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IE flaw exploited

Security firm identifies exploit technique for known browser hole

Internet Explorer has become an even bigger security risk – even under Windows XP SP2 – with the publication of a new and extensive exploit.

Security researchers have warned that the exploit, which takes advantage of known loopholes in SP2, could allow an attacker to run script code on a user's system via a specially crafted web page.

The holes involved have been known publicly for more than two months, but previous exploit techniques required the victim to take actions such as dragging an image from one part of a web page to another.

The new exploit – a demonstration of which has been published by Danish security firm Secunia – is fully automated, requiring the user only to visit a web page in Explorer. Other browsers and operating systems aren't affected. Secunia has raised its warning level to its highest, "extremely critical."

Security group Greyhats warned of the new type of exploit in an advisory in late December. Secunia then upgraded its advisory to "extremely critical" and published a demonstration based on a proof-of-concept by a researcher known as ShredderSub7. US-CERT, the US computer security alert organisation, has also published an advisory on the issue.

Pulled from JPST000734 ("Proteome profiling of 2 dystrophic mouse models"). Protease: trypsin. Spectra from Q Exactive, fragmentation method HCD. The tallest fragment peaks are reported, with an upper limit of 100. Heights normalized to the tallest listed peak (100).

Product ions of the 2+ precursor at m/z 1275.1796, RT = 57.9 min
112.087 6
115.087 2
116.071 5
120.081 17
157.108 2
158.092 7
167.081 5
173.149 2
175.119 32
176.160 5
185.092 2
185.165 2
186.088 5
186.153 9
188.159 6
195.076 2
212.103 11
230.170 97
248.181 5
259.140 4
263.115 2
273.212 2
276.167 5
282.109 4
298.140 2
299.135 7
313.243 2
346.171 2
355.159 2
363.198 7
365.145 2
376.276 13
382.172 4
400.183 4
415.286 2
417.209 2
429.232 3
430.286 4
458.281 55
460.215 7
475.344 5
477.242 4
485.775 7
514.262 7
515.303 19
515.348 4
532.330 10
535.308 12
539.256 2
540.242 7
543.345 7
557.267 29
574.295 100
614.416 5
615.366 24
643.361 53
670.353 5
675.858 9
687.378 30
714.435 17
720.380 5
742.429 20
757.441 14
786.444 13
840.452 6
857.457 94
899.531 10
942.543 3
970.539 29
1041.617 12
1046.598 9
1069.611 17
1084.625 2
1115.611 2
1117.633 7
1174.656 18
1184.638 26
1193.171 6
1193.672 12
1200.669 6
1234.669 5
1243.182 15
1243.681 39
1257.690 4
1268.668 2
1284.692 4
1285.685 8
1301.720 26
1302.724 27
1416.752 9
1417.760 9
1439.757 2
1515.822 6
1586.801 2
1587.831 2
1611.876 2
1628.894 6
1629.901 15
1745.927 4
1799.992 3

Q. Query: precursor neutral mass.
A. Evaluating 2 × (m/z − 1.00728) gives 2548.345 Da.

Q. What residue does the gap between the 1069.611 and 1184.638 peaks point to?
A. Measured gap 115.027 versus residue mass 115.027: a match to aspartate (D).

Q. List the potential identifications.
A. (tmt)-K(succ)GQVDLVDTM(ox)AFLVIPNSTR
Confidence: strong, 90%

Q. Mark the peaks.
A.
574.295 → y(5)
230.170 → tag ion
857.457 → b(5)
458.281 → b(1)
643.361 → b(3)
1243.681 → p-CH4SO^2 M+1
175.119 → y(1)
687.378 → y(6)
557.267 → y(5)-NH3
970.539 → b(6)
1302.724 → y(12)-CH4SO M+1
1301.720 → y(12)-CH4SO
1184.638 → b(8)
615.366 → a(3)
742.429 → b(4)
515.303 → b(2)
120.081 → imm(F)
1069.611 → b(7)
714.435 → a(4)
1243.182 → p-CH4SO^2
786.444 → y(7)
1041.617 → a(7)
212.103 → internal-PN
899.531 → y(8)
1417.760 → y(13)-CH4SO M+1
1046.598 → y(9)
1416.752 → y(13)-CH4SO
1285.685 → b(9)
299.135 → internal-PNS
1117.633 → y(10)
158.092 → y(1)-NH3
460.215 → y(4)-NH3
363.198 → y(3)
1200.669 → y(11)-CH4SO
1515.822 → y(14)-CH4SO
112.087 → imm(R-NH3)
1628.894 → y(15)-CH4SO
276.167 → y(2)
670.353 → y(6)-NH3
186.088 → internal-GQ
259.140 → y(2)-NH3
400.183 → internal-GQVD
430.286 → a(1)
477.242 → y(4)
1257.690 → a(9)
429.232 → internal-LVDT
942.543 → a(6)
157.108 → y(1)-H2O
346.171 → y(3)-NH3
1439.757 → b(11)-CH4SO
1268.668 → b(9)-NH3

Microsoft has warned users to turn off IE's 'Drag and drop or copy and paste files' option as a partial solution. The danger can also be lessened by setting security levels to high for the 'internet' zone or, as several security firms pointed out, using another browser.

The exploit is the first major weakness in SP2 to have surfaced. Microsoft is promoting SP2, released last summer, as a solution to many of Windows' worst security problems.

Researchers have identified three separate but related issues in IE: a bug in the validation of certain drag-and-drop events, and zone restriction errors with embedded HTML Help ActiveX controls. The first problem can be avoided by disabling the 'Drag and drop or copy and paste files' option, but the new exploit doesn't rely on this particular bug, researchers said.

The HTML Help control exploit bypasses one of SP2's key features, the 'Local Machine' zone lock down, designed to make it far more difficult for attackers to execute script on a local system.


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